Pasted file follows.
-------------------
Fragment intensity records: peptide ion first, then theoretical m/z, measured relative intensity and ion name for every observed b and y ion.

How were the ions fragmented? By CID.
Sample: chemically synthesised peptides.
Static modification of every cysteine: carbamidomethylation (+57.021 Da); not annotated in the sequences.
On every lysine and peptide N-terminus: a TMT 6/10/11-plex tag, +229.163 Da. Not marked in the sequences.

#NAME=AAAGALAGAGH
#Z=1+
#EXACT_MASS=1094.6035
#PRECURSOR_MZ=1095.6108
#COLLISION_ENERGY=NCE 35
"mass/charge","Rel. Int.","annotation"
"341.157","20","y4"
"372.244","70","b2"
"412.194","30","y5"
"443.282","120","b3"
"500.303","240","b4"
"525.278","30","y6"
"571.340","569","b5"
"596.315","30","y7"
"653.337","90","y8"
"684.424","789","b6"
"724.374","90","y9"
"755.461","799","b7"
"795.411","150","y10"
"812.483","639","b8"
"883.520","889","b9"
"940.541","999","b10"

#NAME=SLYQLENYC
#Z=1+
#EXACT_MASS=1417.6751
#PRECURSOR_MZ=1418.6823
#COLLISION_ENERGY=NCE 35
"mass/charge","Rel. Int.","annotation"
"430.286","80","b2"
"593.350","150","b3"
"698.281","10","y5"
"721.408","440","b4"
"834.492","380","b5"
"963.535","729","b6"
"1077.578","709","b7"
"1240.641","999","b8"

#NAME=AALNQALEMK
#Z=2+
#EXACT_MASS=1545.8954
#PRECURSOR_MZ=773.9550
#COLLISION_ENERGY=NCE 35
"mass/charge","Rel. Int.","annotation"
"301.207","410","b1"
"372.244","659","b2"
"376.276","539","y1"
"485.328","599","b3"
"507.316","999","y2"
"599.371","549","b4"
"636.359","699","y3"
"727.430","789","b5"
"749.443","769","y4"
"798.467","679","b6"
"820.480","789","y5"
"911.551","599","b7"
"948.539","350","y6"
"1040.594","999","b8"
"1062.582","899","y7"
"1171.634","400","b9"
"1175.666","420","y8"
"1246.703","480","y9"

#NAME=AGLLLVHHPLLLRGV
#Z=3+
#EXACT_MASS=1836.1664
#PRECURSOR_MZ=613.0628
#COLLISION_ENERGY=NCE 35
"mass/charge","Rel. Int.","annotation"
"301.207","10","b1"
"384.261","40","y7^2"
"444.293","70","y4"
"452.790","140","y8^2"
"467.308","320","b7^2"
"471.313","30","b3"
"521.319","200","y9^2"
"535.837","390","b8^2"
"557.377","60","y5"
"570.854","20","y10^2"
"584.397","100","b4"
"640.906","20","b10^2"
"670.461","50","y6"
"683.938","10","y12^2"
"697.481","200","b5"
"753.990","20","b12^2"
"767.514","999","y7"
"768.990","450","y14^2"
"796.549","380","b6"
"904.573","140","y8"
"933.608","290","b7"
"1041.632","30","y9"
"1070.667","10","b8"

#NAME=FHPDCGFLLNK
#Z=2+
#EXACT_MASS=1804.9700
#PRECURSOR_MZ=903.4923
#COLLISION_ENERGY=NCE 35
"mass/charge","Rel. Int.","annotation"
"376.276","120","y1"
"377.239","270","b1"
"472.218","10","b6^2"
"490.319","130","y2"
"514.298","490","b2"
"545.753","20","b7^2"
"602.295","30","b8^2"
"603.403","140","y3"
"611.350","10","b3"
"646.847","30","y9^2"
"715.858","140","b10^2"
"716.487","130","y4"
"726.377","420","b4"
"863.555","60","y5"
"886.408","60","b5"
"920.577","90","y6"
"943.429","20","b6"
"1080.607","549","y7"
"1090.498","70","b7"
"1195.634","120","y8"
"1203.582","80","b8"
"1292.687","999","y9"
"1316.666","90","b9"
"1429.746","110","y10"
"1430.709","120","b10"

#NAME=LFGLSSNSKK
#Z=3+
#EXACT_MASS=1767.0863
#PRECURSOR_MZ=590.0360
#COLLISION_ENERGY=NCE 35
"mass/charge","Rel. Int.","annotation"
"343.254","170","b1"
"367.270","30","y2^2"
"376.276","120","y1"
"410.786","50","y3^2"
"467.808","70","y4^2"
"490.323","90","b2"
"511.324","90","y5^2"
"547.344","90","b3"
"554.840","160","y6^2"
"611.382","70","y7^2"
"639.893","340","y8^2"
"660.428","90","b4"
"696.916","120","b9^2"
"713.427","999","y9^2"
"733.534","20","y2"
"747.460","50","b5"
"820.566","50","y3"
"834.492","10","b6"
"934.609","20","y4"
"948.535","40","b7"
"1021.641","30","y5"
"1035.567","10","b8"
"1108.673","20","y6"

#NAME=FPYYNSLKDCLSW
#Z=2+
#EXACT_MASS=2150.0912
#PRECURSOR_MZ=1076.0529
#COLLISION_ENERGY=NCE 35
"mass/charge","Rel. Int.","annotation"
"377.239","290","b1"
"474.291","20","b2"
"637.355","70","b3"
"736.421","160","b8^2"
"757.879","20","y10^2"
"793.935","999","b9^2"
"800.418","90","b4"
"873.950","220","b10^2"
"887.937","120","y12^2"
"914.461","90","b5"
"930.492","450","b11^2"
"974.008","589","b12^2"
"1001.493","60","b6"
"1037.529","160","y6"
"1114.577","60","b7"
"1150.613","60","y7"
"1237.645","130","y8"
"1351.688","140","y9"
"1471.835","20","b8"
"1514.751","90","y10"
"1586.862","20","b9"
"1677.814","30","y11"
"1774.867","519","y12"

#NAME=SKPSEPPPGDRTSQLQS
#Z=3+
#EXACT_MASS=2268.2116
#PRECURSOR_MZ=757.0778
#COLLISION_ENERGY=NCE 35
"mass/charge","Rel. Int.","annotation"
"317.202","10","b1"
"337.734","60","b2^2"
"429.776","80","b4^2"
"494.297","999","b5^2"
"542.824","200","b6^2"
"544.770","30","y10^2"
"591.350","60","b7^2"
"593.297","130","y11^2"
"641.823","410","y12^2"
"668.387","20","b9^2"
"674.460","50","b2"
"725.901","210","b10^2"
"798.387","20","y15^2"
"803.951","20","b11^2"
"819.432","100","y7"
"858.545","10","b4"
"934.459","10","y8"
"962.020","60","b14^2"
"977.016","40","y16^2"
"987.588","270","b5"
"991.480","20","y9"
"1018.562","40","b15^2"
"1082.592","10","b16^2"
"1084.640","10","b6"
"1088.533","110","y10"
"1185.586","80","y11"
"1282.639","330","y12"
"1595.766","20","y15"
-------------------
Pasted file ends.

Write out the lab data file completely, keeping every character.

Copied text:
Fragment intensity records: peptide ion first, then theoretical m/z, measured relative intensity and ion name for every observed b and y ion.

How were the ions fragmented? By CID.
Sample: chemically synthesised peptides.
Static modification of every cysteine: carbamidomethylation (+57.021 Da); not annotated in the sequences.
On every lysine and peptide N-terminus: a TMT 6/10/11-plex tag, +229.163 Da. Not marked in the sequences.

#NAME=AAAGALAGAGH
#Z=1+
#EXACT_MASS=1094.6035
#PRECURSOR_MZ=1095.6108
#COLLISION_ENERGY=NCE 35
"mass/charge","Rel. Int.","annotation"
"341.157","20","y4"
"372.244","70","b2"
"412.194","30","y5"
"443.282","120","b3"
"500.303","240","b4"
"525.278","30","y6"
"571.340","569","b5"
"596.315","30","y7"
"653.337","90","y8"
"684.424","789","b6"
"724.374","90","y9"
"755.461","799","b7"
"795.411","150","y10"
"812.483","639","b8"
"883.520","889","b9"
"940.541","999","b10"

#NAME=SLYQLENYC
#Z=1+
#EXACT_MASS=1417.6751
#PRECURSOR_MZ=1418.6823
#COLLISION_ENERGY=NCE 35
"mass/charge","Rel. Int.","annotation"
"430.286","80","b2"
"593.350","150","b3"
"698.281","10","y5"
"721.408","440","b4"
"834.492","380","b5"
"963.535","729","b6"
"1077.578","709","b7"
"1240.641","999","b8"

#NAME=AALNQALEMK
#Z=2+
#EXACT_MASS=1545.8954
#PRECURSOR_MZ=773.9550
#COLLISION_ENERGY=NCE 35
"mass/charge","Rel. Int.","annotation"
"301.207","410","b1"
"372.244","659","b2"
"376.276","539","y1"
"485.328","599","b3"
"507.316","999","y2"
"599.371","549","b4"
"636.359","699","y3"
"727.430","789","b5"
"749.443","769","y4"
"798.467","679","b6"
"820.480","789","y5"
"911.551","599","b7"
"948.539","350","y6"
"1040.594","999","b8"
"1062.582","899","y7"
"1171.634","400","b9"
"1175.666","420","y8"
"1246.703","480","y9"

#NAME=AGLLLVHHPLLLRGV
#Z=3+
#EXACT_MASS=1836.1664
#PRECURSOR_MZ=613.0628
#COLLISION_ENERGY=NCE 35
"mass/charge","Rel. Int.","annotation"
"301.207","10","b1"
"384.261","40","y7^2"
"444.293","70","y4"
"452.790","140","y8^2"
"467.308","320","b7^2"
"471.313","30","b3"
"521.319","200","y9^2"
"535.837","390","b8^2"
"557.377","60","y5"
"570.854","20","y10^2"
"584.397","100","b4"
"640.906","20","b10^2"
"670.461","50","y6"
"683.938","10","y12^2"
"697.481","200","b5"
"753.990","20","b12^2"
"767.514","999","y7"
"768.990","450","y14^2"
"796.549","380","b6"
"904.573","140","y8"
"933.608","290","b7"
"1041.632","30","y9"
"1070.667","10","b8"

#NAME=FHPDCGFLLNK
#Z=2+
#EXACT_MASS=1804.9700
#PRECURSOR_MZ=903.4923
#COLLISION_ENERGY=NCE 35
"mass/charge","Rel. Int.","annotation"
"376.276","120","y1"
"377.239","270","b1"
"472.218","10","b6^2"
"490.319","130","y2"
"514.298","490","b2"
"545.753","20","b7^2"
"602.295","30","b8^2"
"603.403","140","y3"
"611.350","10","b3"
"646.847","30","y9^2"
"715.858","140","b10^2"
"716.487","130","y4"
"726.377","420","b4"
"863.555","60","y5"
"886.408","60","b5"
"920.577","90","y6"
"943.429","20","b6"
"1080.607","549","y7"
"1090.498","70","b7"
"1195.634","120","y8"
"1203.582","80","b8"
"1292.687","999","y9"
"1316.666","90","b9"
"1429.746","110","y10"
"1430.709","120","b10"

#NAME=LFGLSSNSKK
#Z=3+
#EXACT_MASS=1767.0863
#PRECURSOR_MZ=590.0360
#COLLISION_ENERGY=NCE 35
"mass/charge","Rel. Int.","annotation"
"343.254","170","b1"
"367.270","30","y2^2"
"376.276","120","y1"
"410.786","50","y3^2"
"467.808","70","y4^2"
"490.323","90","b2"
"511.324","90","y5^2"
"547.344","90","b3"
"554.840","160","y6^2"
"611.382","70","y7^2"
"639.893","340","y8^2"
"660.428","90","b4"
"696.916","120","b9^2"
"713.427","999","y9^2"
"733.534","20","y2"
"747.460","50","b5"
"820.566","50","y3"
"834.492","10","b6"
"934.609","20","y4"
"948.535","40","b7"
"1021.641","30","y5"
"1035.567","10","b8"
"1108.673","20","y6"

#NAME=FPYYNSLKDCLSW
#Z=2+
#EXACT_MASS=2150.0912
#PRECURSOR_MZ=1076.0529
#COLLISION_ENERGY=NCE 35
"mass/charge","Rel. Int.","annotation"
"377.239","290","b1"
"474.291","20","b2"
"637.355","70","b3"
"736.421","160","b8^2"
"757.879","20","y10^2"
"793.935","999","b9^2"
"800.418","90","b4"
"873.950","220","b10^2"
"887.937","120","y12^2"
"914.461","90","b5"
"930.492","450","b11^2"
"974.008","589","b12^2"
"1001.493","60","b6"
"1037.529","160","y6"
"1114.577","60","b7"
"1150.613","60","y7"
"1237.645","130","y8"
"1351.688","140","y9"
"1471.835","20","b8"
"1514.751","90","y10"
"1586.862","20","b9"
"1677.814","30","y11"
"1774.867","519","y12"

#NAME=SKPSEPPPGDRTSQLQS
#Z=3+
#EXACT_MASS=2268.2116
#PRECURSOR_MZ=757.0778
#COLLISION_ENERGY=NCE 35
"mass/charge","Rel. Int.","annotation"
"317.202","10","b1"
"337.734","60","b2^2"
"429.776","80","b4^2"
"494.297","999","b5^2"
"542.824","200","b6^2"
"544.770","30","y10^2"
"591.350","60","b7^2"
"593.297","130","y11^2"
"641.823","410","y12^2"
"668.387","20","b9^2"
"674.460","50","b2"
"725.901","210","b10^2"
"798.387","20","y15^2"
"803.951","20","b11^2"
"819.432","100","y7"
"858.545","10","b4"
"934.459","10","y8"
"962.020","60","b14^2"
"977.016","40","y16^2"
"987.588","270","b5"
"991.480","20","y9"
"1018.562","40","b15^2"
"1082.592","10","b16^2"
"1084.640","10","b6"
"1088.533","110","y10"
"1185.586","80","y11"
"1282.639","330","y12"
"1595.766","20","y15"